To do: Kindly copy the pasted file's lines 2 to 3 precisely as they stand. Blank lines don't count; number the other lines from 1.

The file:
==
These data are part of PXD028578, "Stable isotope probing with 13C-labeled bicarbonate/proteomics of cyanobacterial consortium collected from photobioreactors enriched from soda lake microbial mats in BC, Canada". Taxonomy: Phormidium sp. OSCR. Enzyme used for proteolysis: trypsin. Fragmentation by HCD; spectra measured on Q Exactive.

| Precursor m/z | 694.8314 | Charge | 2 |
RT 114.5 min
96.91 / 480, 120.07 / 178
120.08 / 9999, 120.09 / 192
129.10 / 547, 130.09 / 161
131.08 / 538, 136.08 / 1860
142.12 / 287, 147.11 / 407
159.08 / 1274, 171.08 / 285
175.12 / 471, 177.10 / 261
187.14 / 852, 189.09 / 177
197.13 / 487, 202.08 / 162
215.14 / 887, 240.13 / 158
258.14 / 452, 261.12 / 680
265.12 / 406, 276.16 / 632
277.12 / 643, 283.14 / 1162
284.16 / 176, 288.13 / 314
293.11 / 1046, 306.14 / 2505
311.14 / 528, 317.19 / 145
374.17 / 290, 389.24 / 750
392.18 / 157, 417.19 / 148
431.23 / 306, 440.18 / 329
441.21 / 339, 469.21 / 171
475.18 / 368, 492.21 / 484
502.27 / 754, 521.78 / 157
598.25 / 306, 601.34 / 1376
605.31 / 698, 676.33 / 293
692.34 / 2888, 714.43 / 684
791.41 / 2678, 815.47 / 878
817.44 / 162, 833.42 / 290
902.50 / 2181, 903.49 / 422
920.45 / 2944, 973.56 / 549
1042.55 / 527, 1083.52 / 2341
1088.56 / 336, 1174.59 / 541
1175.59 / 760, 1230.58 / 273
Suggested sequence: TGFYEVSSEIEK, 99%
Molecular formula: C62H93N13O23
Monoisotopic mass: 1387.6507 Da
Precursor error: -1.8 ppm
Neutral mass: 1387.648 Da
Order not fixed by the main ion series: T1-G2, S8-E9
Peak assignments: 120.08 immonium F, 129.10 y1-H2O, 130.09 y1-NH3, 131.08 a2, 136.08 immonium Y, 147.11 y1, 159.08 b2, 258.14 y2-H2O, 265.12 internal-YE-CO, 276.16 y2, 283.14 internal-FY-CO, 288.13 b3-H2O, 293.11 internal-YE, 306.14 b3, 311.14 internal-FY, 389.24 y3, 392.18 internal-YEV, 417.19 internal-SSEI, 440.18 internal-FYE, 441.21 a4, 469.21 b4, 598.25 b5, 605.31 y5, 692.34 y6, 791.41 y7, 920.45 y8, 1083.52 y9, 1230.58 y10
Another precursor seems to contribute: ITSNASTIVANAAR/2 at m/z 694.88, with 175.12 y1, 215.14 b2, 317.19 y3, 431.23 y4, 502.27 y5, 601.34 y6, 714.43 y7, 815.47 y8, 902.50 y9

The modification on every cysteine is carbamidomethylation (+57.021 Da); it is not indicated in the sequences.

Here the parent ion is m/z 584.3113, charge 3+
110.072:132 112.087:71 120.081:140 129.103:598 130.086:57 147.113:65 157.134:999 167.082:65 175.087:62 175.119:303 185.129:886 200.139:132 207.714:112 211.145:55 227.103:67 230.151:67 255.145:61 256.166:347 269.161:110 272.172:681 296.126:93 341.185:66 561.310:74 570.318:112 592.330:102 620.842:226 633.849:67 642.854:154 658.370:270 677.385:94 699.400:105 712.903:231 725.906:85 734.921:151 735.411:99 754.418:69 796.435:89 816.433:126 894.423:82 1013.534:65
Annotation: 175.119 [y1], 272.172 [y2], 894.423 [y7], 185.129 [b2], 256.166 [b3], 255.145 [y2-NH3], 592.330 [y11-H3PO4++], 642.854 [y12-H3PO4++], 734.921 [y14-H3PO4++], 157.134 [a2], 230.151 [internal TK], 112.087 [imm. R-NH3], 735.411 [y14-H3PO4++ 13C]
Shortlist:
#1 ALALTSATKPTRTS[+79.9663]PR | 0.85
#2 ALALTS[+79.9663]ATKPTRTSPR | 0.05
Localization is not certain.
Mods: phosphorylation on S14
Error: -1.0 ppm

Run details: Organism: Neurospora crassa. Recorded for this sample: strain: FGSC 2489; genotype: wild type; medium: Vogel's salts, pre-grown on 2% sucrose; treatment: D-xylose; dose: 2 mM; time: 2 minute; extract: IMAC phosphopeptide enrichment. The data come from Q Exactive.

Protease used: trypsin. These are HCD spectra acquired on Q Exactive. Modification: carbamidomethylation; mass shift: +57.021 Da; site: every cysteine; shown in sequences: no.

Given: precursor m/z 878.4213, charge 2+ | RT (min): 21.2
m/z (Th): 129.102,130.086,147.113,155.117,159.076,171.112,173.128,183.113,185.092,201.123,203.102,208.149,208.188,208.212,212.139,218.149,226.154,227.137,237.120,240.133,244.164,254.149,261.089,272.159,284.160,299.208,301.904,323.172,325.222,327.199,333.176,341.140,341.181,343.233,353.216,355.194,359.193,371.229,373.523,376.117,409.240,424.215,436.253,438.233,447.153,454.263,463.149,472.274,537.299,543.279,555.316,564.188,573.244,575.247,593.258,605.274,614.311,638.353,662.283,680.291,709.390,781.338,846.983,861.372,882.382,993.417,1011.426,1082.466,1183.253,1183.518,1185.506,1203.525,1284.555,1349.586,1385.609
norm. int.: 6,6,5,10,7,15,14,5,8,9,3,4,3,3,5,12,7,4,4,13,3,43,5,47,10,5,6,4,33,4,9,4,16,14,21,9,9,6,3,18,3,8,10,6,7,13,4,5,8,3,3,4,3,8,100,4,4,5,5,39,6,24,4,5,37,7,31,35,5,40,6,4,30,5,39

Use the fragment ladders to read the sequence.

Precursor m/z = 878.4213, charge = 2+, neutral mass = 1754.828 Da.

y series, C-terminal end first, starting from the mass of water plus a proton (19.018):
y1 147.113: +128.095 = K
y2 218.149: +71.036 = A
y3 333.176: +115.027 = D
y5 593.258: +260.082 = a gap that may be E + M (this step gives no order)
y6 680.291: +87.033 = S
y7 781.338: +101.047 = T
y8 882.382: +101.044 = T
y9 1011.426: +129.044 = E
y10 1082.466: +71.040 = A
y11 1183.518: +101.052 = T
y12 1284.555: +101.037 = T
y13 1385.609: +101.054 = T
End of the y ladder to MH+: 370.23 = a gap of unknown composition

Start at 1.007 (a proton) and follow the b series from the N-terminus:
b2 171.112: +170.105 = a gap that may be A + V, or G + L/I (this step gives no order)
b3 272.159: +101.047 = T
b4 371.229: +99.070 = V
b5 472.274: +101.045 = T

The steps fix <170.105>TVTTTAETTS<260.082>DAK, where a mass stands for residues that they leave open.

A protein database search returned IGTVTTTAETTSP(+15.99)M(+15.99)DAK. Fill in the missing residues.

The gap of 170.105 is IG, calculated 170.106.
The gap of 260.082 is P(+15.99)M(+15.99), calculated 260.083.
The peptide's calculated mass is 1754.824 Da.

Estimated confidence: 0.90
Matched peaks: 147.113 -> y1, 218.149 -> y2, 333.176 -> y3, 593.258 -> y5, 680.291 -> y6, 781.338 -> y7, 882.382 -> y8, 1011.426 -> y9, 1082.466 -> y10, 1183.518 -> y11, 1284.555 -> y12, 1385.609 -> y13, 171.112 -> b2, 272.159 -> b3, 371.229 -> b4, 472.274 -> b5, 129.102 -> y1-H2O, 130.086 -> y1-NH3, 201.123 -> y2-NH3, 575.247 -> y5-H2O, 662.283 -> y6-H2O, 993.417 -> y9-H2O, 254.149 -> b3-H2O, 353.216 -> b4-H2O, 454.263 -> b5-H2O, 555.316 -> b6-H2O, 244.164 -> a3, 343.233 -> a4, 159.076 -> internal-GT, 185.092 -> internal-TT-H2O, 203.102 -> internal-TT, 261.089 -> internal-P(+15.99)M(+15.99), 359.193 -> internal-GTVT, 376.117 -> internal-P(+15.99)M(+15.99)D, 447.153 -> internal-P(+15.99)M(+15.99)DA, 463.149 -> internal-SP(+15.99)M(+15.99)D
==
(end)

| Precursor m/z | 694.8314 | Charge | 2 |
RT 114.5 min